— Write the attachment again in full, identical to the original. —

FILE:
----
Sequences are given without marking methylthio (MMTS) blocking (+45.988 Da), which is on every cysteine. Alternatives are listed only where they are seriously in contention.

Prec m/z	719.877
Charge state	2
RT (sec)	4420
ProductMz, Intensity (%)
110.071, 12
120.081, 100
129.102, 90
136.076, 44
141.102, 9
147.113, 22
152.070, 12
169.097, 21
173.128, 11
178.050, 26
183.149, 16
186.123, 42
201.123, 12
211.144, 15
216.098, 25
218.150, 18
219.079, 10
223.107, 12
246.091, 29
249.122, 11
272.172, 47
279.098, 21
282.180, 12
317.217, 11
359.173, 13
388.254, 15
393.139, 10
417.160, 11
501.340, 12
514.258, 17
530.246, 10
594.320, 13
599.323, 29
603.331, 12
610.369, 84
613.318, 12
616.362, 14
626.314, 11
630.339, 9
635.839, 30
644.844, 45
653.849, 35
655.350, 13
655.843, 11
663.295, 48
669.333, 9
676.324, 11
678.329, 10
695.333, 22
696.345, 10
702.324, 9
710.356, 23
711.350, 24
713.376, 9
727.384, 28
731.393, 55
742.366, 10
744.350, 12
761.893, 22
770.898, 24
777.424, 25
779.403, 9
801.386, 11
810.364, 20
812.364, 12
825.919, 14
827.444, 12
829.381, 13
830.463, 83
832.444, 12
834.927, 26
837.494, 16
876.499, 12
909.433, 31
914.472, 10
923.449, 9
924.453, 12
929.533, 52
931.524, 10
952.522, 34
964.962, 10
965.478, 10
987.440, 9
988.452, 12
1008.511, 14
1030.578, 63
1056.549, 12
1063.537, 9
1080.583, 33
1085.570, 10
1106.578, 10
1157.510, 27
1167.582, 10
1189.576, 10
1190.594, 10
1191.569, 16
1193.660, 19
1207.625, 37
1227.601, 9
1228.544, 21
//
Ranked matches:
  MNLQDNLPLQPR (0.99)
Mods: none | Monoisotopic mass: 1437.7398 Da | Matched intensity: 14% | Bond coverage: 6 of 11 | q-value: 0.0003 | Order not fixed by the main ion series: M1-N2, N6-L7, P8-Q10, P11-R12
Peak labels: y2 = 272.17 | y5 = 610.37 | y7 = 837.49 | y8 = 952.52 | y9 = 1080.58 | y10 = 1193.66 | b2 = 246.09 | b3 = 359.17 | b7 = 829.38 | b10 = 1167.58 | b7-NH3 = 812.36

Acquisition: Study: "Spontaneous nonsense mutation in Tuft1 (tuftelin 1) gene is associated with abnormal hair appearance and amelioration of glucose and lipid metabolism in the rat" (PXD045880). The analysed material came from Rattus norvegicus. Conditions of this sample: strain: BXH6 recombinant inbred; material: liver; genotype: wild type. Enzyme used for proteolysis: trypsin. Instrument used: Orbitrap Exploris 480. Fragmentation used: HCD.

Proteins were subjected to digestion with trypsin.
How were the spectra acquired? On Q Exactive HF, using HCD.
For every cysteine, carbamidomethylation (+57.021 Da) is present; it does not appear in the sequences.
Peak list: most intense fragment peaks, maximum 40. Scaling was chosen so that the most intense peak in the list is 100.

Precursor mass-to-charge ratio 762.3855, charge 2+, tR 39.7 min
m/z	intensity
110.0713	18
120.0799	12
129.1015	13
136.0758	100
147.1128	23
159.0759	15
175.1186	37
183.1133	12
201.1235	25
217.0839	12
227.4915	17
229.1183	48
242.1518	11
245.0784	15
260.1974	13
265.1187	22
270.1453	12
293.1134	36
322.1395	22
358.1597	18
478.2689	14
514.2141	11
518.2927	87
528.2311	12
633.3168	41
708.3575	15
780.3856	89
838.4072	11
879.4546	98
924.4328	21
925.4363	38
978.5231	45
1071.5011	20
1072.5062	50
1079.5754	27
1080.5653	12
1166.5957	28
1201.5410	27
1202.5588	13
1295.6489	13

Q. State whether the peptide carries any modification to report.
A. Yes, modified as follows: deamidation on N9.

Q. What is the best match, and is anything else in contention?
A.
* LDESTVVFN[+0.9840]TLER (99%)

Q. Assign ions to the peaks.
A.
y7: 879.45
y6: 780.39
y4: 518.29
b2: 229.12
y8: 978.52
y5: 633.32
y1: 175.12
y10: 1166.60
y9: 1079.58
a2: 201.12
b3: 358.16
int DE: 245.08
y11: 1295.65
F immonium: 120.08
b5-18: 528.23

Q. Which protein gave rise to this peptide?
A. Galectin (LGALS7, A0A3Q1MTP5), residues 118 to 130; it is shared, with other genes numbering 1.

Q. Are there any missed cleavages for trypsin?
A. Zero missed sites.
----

Sequences are given without marking methylthio (MMTS) blocking (+45.988 Da), which is on every cysteine. Alternatives are listed only where they are seriously in contention.

Prec m/z	719.877
Charge state	2
RT (sec)	4420
ProductMz, Intensity (%)
110.071, 12
120.081, 100
129.102, 90
136.076, 44
141.102, 9
147.113, 22
152.070, 12
169.097, 21
173.128, 11
178.050, 26
183.149, 16
186.123, 42
201.123, 12
211.144, 15
216.098, 25
218.150, 18
219.079, 10
223.107, 12
246.091, 29
249.122, 11
272.172, 47
279.098, 21
282.180, 12
317.217, 11
359.173, 13
388.254, 15
393.139, 10
417.160, 11
501.340, 12
514.258, 17
530.246, 10
594.320, 13
599.323, 29
603.331, 12
610.369, 84
613.318, 12
616.362, 14
626.314, 11
630.339, 9
635.839, 30
644.844, 45
653.849, 35
655.350, 13
655.843, 11
663.295, 48
669.333, 9
676.324, 11
678.329, 10
695.333, 22
696.345, 10
702.324, 9
710.356, 23
711.350, 24
713.376, 9
727.384, 28
731.393, 55
742.366, 10
744.350, 12
761.893, 22
770.898, 24
777.424, 25
779.403, 9
801.386, 11
810.364, 20
812.364, 12
825.919, 14
827.444, 12
829.381, 13
830.463, 83
832.444, 12
834.927, 26
837.494, 16
876.499, 12
909.433, 31
914.472, 10
923.449, 9
924.453, 12
929.533, 52
931.524, 10
952.522, 34
964.962, 10
965.478, 10
987.440, 9
988.452, 12
1008.511, 14
1030.578, 63
1056.549, 12
1063.537, 9
1080.583, 33
1085.570, 10
1106.578, 10
1157.510, 27
1167.582, 10
1189.576, 10
1190.594, 10
1191.569, 16
1193.660, 19
1207.625, 37
1227.601, 9
1228.544, 21
//
Ranked matches:
  MNLQDNLPLQPR (0.99)
Mods: none | Monoisotopic mass: 1437.7398 Da | Matched intensity: 14% | Bond coverage: 6 of 11 | q-value: 0.0003 | Order not fixed by the main ion series: M1-N2, N6-L7, P8-Q10, P11-R12
Peak labels: y2 = 272.17 | y5 = 610.37 | y7 = 837.49 | y8 = 952.52 | y9 = 1080.58 | y10 = 1193.66 | b2 = 246.09 | b3 = 359.17 | b7 = 829.38 | b10 = 1167.58 | b7-NH3 = 812.36

Acquisition: Study: "Spontaneous nonsense mutation in Tuft1 (tuftelin 1) gene is associated with abnormal hair appearance and amelioration of glucose and lipid metabolism in the rat" (PXD045880). The analysed material came from Rattus norvegicus. Conditions of this sample: strain: BXH6 recombinant inbred; material: liver; genotype: wild type. Enzyme used for proteolysis: trypsin. Instrument used: Orbitrap Exploris 480. Fragmentation used: HCD.

Proteins were subjected to digestion with trypsin.
How were the spectra acquired? On Q Exactive HF, using HCD.
For every cysteine, carbamidomethylation (+57.021 Da) is present; it does not appear in the sequences.
Peak list: most intense fragment peaks, maximum 40. Scaling was chosen so that the most intense peak in the list is 100.

Precursor mass-to-charge ratio 762.3855, charge 2+, tR 39.7 min
m/z	intensity
110.0713	18
120.0799	12
129.1015	13
136.0758	100
147.1128	23
159.0759	15
175.1186	37
183.1133	12
201.1235	25
217.0839	12
227.4915	17
229.1183	48
242.1518	11
245.0784	15
260.1974	13
265.1187	22
270.1453	12
293.1134	36
322.1395	22
358.1597	18
478.2689	14
514.2141	11
518.2927	87
528.2311	12
633.3168	41
708.3575	15
780.3856	89
838.4072	11
879.4546	98
924.4328	21
925.4363	38
978.5231	45
1071.5011	20
1072.5062	50
1079.5754	27
1080.5653	12
1166.5957	28
1201.5410	27
1202.5588	13
1295.6489	13

Q. State whether the peptide carries any modification to report.
A. Yes, modified as follows: deamidation on N9.

Q. What is the best match, and is anything else in contention?
A.
* LDESTVVFN[+0.9840]TLER (99%)

Q. Assign ions to the peaks.
A.
y7: 879.45
y6: 780.39
y4: 518.29
b2: 229.12
y8: 978.52
y5: 633.32
y1: 175.12
y10: 1166.60
y9: 1079.58
a2: 201.12
b3: 358.16
int DE: 245.08
y11: 1295.65
F immonium: 120.08
b5-18: 528.23

Q. Which protein gave rise to this peptide?
A. Galectin (LGALS7, A0A3Q1MTP5), residues 118 to 130; it is shared, with other genes numbering 1.

Q. Are there any missed cleavages for trypsin?
A. Zero missed sites.